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Solitary graminoid herb forming dense tussocks from an often richly branched caudex. Almost all leaves crowded at the end of caudex branches. Culms up to 3–5(10) cm, smooth but slightly scabrous in the inflorescence.
Leaves (3)4–6(7) cm long, about 1.5–2 mm broad at the base, shorter than the culm (in well developed individuals), erect, folded or revolute (slightly M-shaped in cross section) and ending in an acute tip, papillose, margins and dorsal midvein scabrous, reddish-brown at base but otherwise bright green.
INFLORESCENCE AND FLOWER
The flower in Carex is unisexual (either male or female), without perianth, and supported by a scale (the bract of the single flower). The male flower consists of 3 stamens. The female flower consists of a gynoecium of 2 or 3 fused carpels, with a single style and 2 or 3 stigmas, and with a single seed. The gynoecium is surrounded by a perigynium, a container with a narrow apical opening through which the style and stigmas emerge. The perigynia (and nuts) are either lenticular (when two carpels/stigmas) or trigonous (when three). The inflorescences are spikes, one or more per culm. If two or more spikes, all except for the uppermost are supported by more or less leaf-like bracts. Spikes may be unisexual or bisexual, and bisexual spikes may have the female flowers at base (basigynous) or at top (acrogynous). Flowers are wind pollinated and usually cross pollinated because the male flowers reach anthesis before the female flowers (protandry). Cross pollination predominates among sedges investigated in alpine Norway (Berggren & Haugset unpubl.), either due to the protandry or to genetic incompatibility. Seeds are spread inside their perigynia.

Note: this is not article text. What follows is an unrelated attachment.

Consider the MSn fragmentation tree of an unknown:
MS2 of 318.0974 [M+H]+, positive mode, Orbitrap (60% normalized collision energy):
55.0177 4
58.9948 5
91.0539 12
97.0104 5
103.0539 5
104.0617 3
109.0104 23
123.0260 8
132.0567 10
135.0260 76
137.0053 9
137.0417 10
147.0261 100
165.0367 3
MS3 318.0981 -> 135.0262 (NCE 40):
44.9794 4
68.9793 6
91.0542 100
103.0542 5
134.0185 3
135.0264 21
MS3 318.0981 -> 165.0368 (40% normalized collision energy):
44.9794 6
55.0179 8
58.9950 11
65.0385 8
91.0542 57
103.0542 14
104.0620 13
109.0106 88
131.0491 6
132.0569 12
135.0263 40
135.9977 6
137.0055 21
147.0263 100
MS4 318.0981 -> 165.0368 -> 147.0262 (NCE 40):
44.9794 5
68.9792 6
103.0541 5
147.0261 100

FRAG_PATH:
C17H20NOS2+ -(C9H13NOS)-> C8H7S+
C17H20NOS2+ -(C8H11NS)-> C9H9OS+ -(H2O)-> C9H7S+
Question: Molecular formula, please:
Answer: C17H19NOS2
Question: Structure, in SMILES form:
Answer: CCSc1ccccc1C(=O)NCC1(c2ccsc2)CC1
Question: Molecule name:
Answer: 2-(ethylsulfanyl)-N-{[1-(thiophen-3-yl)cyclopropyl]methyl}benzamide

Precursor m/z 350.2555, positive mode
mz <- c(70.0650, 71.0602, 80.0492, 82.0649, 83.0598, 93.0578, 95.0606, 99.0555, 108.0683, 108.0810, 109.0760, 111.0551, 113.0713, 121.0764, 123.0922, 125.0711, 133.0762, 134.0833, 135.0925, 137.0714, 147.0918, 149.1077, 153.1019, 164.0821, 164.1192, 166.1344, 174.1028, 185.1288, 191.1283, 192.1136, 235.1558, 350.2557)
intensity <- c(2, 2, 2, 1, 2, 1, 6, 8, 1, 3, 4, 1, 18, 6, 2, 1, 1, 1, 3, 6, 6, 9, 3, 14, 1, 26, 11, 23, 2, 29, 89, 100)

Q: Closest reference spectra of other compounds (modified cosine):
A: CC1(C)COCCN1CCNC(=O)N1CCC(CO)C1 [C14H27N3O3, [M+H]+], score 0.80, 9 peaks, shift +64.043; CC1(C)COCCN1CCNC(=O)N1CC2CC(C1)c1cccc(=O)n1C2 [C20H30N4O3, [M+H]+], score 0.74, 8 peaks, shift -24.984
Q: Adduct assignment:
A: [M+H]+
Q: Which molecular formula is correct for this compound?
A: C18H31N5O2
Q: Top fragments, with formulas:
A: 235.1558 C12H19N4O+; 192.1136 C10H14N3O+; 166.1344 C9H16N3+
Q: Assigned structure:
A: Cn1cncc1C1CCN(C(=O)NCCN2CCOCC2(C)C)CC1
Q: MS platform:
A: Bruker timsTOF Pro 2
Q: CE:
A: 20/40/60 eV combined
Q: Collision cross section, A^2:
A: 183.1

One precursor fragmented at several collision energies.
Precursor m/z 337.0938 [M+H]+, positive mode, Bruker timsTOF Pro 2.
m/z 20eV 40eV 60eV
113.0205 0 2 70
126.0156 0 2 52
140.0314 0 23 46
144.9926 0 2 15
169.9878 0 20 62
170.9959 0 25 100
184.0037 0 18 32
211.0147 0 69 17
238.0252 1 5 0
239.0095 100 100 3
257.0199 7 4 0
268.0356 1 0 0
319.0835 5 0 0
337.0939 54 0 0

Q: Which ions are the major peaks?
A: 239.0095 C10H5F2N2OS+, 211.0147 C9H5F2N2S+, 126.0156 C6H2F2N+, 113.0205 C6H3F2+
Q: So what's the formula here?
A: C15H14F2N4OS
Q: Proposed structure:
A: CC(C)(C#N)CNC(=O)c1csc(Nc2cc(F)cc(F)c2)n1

Inflorescence of 1 terminal male spike and 2–3 lateral female spikes. Lowest bract with sheath ca. 1 mm and blade of variable length (4–12 mm), reaching below or above the inflorescence, upper bracts reduced to sheaths. Spikes erect to erectopatent. The apical male spike 3–5 mm × 1–1.5 mm, on a 1–2 mm erect peduncle, usually reaching a few millimetres higher than the uppermost female spike. Female spikes 3–6 × 2.5–3 mm, on 2–5 mm long peduncles. Scales acuminate to cuspidate, brown and with a broad white hyaline margin and green midvein. Perigynia subrotund, patchy brown and green, smooth, abruptly narrowing into a 0.3–0.5 mm distinct scabrous beak with oblique aperture. Stigmas 3.
Triangular nut within the perigynium.
Sexual reproduction by seeds; no vegetative reproduction. Seed set abundant in the few stands found. Seeds germinated to 8 % (Alsos et al. 2013). The sometimes large populations, especially in Nathorstdalen, vouch for efficient seed reproduction.
Fruits (inside perigynia) have no special adaptation to dispersal but are generally dispersed by wind, water and birds.
Carex glacialis may resemble both C. krausei and C. capillaris but differs from both of these in several features: In Carex glacialis the perigynia are subrotund with an abruptly narrowed, very slender beak and the sheaths of the bracts are very short (ca. 1 mm) and hyaline. In C. capillaris and C. krausei the perigynia are more spindle-shaped and gradually narrowed into an extended beak, and the sheaths of the bracts are several millimetres long and green. However, all the three species form very dense and small tussocks with narrow, green leaves.
Growing in stable parts of southfacing slopes and in well developed heath. Only found on calcareous substrates. Often with Dryas octopetala and/or Cassiope tetragona.
Thermophilous. Restricted to the middle arctic tundra zone and the weakly continental section. The species is known only from four small areas in Spitsbergen: the Uversøyra – Bogegga area south of Brøggerhalvøya (Oscar II Land), the Blomstrand area at Kongsfjorden (Haakon VII Land), and Kapp Smith (James I Land) and Nathorstdalen (Dickson Land) at Dicksonfjorden in the Isfjorden area.
The general distribution is circumpolar where it is frequent in the shrub and southern arctic tundra and scattered in the middle arctic tundra zone. In Europe it reaches south to S Norway.
The rarity of Carex glacialis in Svalbard is perhaps surprising. This is a hardy species reaching far north in Canada, Greenland and Russia but not the northernmost zones. The first finds were made as late as in 1988 (by A. Elvebakk), which means that the species has been overlooked for a long time and probably still is.
Alsos, I.G., Müller, E. & Eidesen, P.B. 2013. Germinating seeds or bulbils in 87 of 113 tested Arctic species indicate potential for ex situ seed bank storage. – Polar Biology 36: 819–830. Doi 10.1007/s00300-013-1307-7.